• Global liquidity is set to keep contracting and inflation will keep on increasing despite a growth slowdown. There is a serious risk of global recession in 2008.
  • New-issue activity in the securitization markets of Russia and the CIS has dried up in recent months but VTB Bank Europe is clearly banking on a recovery. The London-based investment banking arm of VTB, Russia’s second-largest bank, has added Eke Neumann as head of retail securitization and Daniel Stadnik as head of commercial securitization. Neumann joins from DZ Bank, and Stadnik was previously at ABN Amro. Both new hires will report to Alex Medlock, head of securitization.
  • The Hedge Fund Working Group, a UK group of managers headed by Andrew Large, has released its extensive guide to best practices for hedge funds that it hopes will encourage a global standard.
  • How do you price liquidity risk?
  • Maha Al Ghunaim’s rarity factor as a female chief executive in Middle Eastern finance makes her a celebrity. Under her leadership, Global Investment House has become one of the region’s largest investment companies. Here she talks to Euromoney about the secrets of her own and her company’s success.
  • The credit crisis has forced US enhanced cash funds, which seek to better money market returns by taking on slightly higher levels of risk than regular money market funds, to fight to secure their reputation.
  • As Euromoney went to press, Bank Saint Petersburg was set to provide an important test of investor sentiment towards the Russian banking sector, with the bank’s initial public offering sure to be closely watched as an indicator of investor appetite for Russian banking assets in the wake of the fallout from the problems in the US sub-prime mortgage market. Joint bookrunners Deutsche Bank and Renaissance Capital set the price range for the IPO at $4.35 to $5.65 per share and $13.05 to $16.95 per global depositary receipt. Post-IPO the bank should have a market capitalization of $1.2 billion to $1.6 billion. As of July, BSPB was the 27th biggest Russian bank by assets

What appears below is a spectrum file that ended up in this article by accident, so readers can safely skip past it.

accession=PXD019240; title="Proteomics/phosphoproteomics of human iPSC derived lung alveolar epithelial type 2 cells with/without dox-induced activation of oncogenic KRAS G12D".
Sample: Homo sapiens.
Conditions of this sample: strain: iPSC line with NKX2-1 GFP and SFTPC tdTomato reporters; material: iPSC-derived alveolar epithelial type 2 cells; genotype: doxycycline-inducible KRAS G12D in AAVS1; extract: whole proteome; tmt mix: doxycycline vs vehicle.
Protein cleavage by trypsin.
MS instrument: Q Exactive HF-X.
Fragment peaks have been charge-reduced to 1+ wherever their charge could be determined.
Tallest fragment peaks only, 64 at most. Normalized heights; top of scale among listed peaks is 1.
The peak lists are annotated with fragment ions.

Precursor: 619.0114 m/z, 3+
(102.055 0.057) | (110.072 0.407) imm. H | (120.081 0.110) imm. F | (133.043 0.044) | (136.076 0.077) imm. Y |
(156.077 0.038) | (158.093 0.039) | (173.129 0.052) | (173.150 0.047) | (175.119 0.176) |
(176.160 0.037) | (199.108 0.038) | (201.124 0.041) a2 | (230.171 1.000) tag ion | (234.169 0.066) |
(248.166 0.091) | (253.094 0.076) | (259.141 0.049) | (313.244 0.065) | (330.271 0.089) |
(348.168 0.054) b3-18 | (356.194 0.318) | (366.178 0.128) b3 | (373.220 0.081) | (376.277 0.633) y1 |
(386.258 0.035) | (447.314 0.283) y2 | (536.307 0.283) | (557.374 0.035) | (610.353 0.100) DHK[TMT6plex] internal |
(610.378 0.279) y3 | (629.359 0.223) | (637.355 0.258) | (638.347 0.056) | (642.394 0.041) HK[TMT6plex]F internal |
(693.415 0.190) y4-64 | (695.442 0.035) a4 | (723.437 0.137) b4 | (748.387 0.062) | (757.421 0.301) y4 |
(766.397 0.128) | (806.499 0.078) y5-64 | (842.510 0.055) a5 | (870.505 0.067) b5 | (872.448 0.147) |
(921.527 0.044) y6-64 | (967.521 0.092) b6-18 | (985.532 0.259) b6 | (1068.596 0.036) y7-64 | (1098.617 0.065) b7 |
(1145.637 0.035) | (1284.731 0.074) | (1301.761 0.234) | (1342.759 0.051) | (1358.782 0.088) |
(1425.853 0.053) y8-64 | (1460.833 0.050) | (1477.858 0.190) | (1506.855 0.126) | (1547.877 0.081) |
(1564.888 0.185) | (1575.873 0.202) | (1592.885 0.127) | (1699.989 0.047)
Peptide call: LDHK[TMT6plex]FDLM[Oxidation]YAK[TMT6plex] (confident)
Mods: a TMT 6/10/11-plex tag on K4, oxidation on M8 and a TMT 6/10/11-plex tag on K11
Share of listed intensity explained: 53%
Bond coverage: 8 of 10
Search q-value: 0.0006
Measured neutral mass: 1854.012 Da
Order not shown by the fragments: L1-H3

• The summer’s financial crisis has helped materialize in the markets a distinction between covered bonds and structured covered bonds that had been a matter of debate for some time. Philip Moore reports.
  • Scotiabank has long had an interest in Latin America, with assets throughout the Caribbean and Mexico. Recently Canada’s number two bank has stepped up its presence by buying a bank in Chile, expanding in the Caribbean and announcing plans to open 100 branches in Mexico. Along with this push, the CEO announced the appointment of Anatol von Hahn, who will take over as head of Latin America in January. Chloe Hayward talks to Peter Cardinal, the head of Latin America at Scotiabank, about its plans for the future before he bows out.
  • Citi announced on October 2 that it would acquire the remaining shares in broker Nikko Cordial that it does not already own to make the company a wholly owned subsidiary. The move marks the first usage by a foreign firm of the new triangular merger legislation, which allows firms to use their shares rather than cash to make acquisitions and which has been available since May after a ban on the practice was rescinded.
  • As Brazil’s economy and financial markets pick up, Credit Suisse and UBS face growing competition from other foreign banks and domestic contenders. Chloe Hayward reports.